From “Eh” to “Hell Yeah!”

If marathon training were easy, everyone would do it.  Actually, that’s not true.  If marathon training were easy, most runners would get very bored and would do something else that was a real challenge.  Overcoming difficulties is a big part of why we run.  There’s really nothing better than doing something hard well.

So what do you do when you’ve had a string of good runs and then all of the sudden you get smacked in the face with mediocrity? (It’s not a hard slap.  More of a smear with a wet sponge.)  I’m not talking about the runs when you are dead tired, or sick, or sore, or just not feeling it.  I’m talking about the runs that start out just fine and gradually dissolve into an ego-bruising struggle.  It’s the kind of run where each time you look at your watch you imagine the GPS satellites have exploded in some cosmic crash because you can’t possibly be moving that slow.  It’s not the run that is an undeniable failure; it’s the run that’s just eh.

My long run last weekend was one of those eh runs.

It was 20 miles with miles 12-18 at faster than marathon pace.  I’ve been running my easy miles during long runs very slow lately and I thought I’d pick up the pace to a still easy, but more reasonable 8:30 pace, just to keep it a little more real.  I also decided to practice eating a lot more than I normally do on a long run to try to better simulate race day.  A marathon nutrition calculator that my coach had sent said that I needed nearly 600 calories during a marathon to fuel properly.  In Boston, I hit the wall hard somewhere between miles 20-23 and I don’t know if not eating enough was to blame for part of it.  So I thought I’d eat a bigger than normal breakfast and take a 100-calorie gel at mile 3, 7, and  just before 12.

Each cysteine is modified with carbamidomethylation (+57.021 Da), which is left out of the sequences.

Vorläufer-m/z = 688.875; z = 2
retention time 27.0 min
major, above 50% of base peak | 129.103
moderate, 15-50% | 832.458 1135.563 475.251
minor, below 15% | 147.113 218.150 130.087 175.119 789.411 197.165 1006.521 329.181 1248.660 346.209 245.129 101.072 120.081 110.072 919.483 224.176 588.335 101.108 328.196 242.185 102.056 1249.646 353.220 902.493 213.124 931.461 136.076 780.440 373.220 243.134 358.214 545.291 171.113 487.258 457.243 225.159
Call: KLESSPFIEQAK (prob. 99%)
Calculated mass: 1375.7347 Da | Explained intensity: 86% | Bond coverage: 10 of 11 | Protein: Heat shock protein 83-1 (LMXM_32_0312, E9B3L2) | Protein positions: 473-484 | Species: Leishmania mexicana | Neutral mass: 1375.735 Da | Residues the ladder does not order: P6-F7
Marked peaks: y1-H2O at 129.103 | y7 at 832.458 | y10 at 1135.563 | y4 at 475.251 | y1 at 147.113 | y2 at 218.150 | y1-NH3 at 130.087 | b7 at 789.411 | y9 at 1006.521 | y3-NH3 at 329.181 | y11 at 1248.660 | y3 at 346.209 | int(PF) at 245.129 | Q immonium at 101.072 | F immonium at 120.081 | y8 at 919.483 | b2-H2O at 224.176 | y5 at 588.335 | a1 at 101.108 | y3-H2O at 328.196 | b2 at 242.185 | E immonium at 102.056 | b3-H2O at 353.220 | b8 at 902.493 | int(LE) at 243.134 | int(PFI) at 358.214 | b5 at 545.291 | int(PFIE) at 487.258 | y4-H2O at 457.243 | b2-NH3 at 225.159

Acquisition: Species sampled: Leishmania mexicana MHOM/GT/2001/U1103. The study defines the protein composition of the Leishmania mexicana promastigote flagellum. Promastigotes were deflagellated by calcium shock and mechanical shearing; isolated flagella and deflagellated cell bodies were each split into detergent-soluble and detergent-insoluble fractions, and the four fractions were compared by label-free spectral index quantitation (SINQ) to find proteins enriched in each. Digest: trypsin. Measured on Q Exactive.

That might have been a mistake. I wouldn’t say that I was really sick to my stomach, but I certainly didn’t feel great.

I got to mile 12 and picked up the pace.  6:51.  Well, that was a bit too slow, I told myself, but it’s okay to take the first mile conservatively so that I don’t fade hard later.

Mile 13 came in at 7:09, 24 seconds off.  Wait, what?  I was breathing hard.  It felt like marathon-pace effort.  I felt some stiffness in my legs, but that’s to be expected.

I tried to regroup. 6:55 for mile 14.  Okay that was at least in the ball park.  I’m good.

7:16.  Really?  You’re kidding me.  No way.

7:08.  Still not under 7?  Jeez.

One more to go, I thought, so make it good. 7:01.  Huh.

I jogged the last two cool down miles home and felt halfway good about the run, because no matter how you look at it, 20 miles at any pace is an accomplishment.  The other half of me felt eh about it, since I feel like I have the fitness to have done this run as written.

Coach Sarah had some welcome words for me after I logged my workout.  “Claire, I’ve never once made it through a marathon build up without at least one run like this,” she told me.  “It happens to everyone and the best thing you can possibly do is to let it go and move on; it in no way means that you are not fit. Try to keep your confidence high, the next one will be better!”

I know she is right.  If I nailed every workout I was given, the only thing I would learn is that my goal is too easy.  I have chosen an ambitious goal because it’s big and scary and there’s a likely possibility that I won’t achieve it.  But there is also a small but real chance that I can make it happen.  It will take more weeks of hard work, a willingness to be uncomfortable, and a healthy dose of good luck to cross the finish line in Richmond under three hours.  I know I have it in me.  Somewhere.

All I have to do is find a way to use that eh run as fuel for my next hell yeah! run.

 

 

 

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